Document Type

Conference Proceeding

Publication Date


Publication Title

Proceedings of the 1st International Conference on Learning Analytics and Knowledge

First Page



The focus of this paper is to delineate and discuss design considerations for supporting teachers' dynamic diagnostic decision-making in classrooms of the 21st century. Based on the Next Generation Teaching Education and Learning for Life (NEXT-TELL) European Commission integrated project, we envision classrooms of the 21st century to (a) incorporate 1:1 computing, (b) provide computational as well as methodological support for teachers to design, deploy and assess learning activities and (c) immerse students in rich, personalized and varied learning activities in information ecologies resulting in high-performance, high-density, high-bandwidth, and data-rich classrooms. In contrast to existing research in educational data mining and learning analytics, our vision is to employ visual analytics techniques and tools to support teachers dynamic diagnostic pedagogical decision-making in real-time and in actual classrooms. The primary benefits of our vision is that learning analytics becomes an integral part of the teaching profession so that teachers can provide timely, meaningful, and actionable formative assessments to on-going learning activities in-situ. Integrating emerging developments in visual analytics and the established methodological approach of design-based research (DBR) in the learning sciences, we introduce a new method called "Teaching Analytics" and explore a triadic model of teaching analytics (TMTA). TMTA adapts and extends the Pair Analytics method in visual analytics which in turn was inspired by the pair programming model of the extreme programming paradigm. Our preliminary vision of TMTA consists of a collocated collaborative triad of a Teaching Expert (TE), a Visual Analytics Expert (VAE), and a Design-Based Research Expert (DBRE) analyzing, interpreting and acting upon real-time data being generated by students' learning activities by using a range of visual analytics tools. We propose an implementation of TMTA using open learner models (OLM) and conclude with an outline of future work.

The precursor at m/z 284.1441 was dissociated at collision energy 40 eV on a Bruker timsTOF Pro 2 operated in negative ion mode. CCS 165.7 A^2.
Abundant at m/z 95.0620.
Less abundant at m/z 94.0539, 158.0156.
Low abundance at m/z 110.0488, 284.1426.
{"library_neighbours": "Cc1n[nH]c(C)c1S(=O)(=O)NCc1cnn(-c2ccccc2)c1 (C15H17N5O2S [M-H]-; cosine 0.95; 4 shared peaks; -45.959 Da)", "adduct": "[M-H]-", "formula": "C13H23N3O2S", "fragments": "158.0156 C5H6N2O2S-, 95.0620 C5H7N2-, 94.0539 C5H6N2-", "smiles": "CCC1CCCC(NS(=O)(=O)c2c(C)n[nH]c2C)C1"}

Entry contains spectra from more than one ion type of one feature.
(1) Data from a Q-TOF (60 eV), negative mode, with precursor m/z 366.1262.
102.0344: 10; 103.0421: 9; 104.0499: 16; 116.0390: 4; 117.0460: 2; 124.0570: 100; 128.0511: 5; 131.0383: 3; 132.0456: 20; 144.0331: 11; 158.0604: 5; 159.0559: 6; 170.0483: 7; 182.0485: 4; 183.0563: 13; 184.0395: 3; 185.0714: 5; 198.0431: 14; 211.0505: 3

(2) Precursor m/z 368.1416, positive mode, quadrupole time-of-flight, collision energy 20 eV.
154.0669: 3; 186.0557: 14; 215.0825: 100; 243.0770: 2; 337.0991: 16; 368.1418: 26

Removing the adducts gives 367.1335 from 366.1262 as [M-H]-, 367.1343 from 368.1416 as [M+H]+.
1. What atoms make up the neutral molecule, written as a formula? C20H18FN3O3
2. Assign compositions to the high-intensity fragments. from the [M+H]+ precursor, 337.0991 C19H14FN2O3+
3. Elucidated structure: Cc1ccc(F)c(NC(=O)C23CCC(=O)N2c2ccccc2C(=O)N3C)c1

Last Page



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